I think part of the problem is once you have kids, you say goodbye to a place in a different way. The rooms of your home remind you of their milestones, their laughter. It’s difficult to say goodbye to your friends, but it’s heartbreaking to say goodbye to people your children love and trust.
When we pulled away from the old house last weekend, Kostyn sobbed in the back seat. They both begged to go back. They missed their bedroom, their little yard, their tiny playroom. They don’t know that the “playroom” was really supposed to be a breakfast nook, and their yard was smaller than most driveways.
I tried to calm them down as I turned the corner and drove away, passing the woods where my cat is buried. When they finally fell asleep, I cried again as I drove to our new town. My old town.
Regardless of where it is, I usually get excited for a new chapter. I move into a new place thinking about where the sofa will look best, which pictures to hang on the dining room wall. I like the decorating, the settling in. I like getting to work, making it feel like home. This time as I unloaded box after box into room after room, I couldn’t shake the nagging pessimist inside, wondering how long we’d be here before we’d have to do it all again. I resented the temporary nature of renting, all this inevitable packing and hauling and leaving. I felt like I wasn’t giving my kids the kind of permanence they deserve. This State College home is the fifth place Kostyn has lived. He’s only 5 years old.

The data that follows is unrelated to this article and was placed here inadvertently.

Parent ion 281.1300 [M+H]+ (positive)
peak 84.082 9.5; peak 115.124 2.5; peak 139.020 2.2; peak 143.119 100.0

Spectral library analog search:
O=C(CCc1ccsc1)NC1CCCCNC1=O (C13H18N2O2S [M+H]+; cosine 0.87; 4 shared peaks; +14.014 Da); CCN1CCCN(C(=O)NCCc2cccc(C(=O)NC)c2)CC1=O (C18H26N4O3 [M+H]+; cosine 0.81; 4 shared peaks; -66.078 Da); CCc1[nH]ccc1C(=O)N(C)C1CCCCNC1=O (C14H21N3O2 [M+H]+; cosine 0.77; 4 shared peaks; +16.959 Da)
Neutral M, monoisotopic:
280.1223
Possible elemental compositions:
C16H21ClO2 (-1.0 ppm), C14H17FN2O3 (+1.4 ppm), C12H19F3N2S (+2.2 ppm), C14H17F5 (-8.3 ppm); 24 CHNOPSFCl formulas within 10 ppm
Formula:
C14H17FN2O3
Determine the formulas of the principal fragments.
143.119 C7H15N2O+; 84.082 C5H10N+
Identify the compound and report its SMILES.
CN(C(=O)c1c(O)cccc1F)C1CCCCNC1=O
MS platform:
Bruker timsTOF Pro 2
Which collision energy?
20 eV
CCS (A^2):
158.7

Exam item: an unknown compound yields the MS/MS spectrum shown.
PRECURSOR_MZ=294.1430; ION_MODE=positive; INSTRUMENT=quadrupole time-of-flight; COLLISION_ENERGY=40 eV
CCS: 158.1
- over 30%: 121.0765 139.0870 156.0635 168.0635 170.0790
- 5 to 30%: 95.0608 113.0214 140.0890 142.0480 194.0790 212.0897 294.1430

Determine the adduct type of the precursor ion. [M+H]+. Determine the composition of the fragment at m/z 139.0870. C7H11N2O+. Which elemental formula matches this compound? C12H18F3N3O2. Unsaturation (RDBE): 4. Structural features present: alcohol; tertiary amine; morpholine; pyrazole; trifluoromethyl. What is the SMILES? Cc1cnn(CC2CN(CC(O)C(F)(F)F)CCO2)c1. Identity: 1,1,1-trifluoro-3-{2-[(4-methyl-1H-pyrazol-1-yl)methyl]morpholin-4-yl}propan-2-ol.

We had permanence once, in the form of a dream home that we worked hard for, and that I loved dearly. We gave it up without regrets to move our lives and our kids closer to family. And then life twisted and turned and here we are, grateful and blessed but still somehow unsettled, facing a new job, a new home, a new town, a new school. With kindergarten starting in a week, Kostyn enters a new stage of life, and Evan and I are faced with a new daily routine, a new kind of quiet.
New neighbors, new church, new, new, new, new, all while missing the old home, the old porch, the old familiar playgrounds. I like the church that already felt like family, the neighbors who trusted me with their kids, as I trusted them with mine. When I don’t know what’s to come, I cling to what’s behind, since it’s the only thing I can see clearly.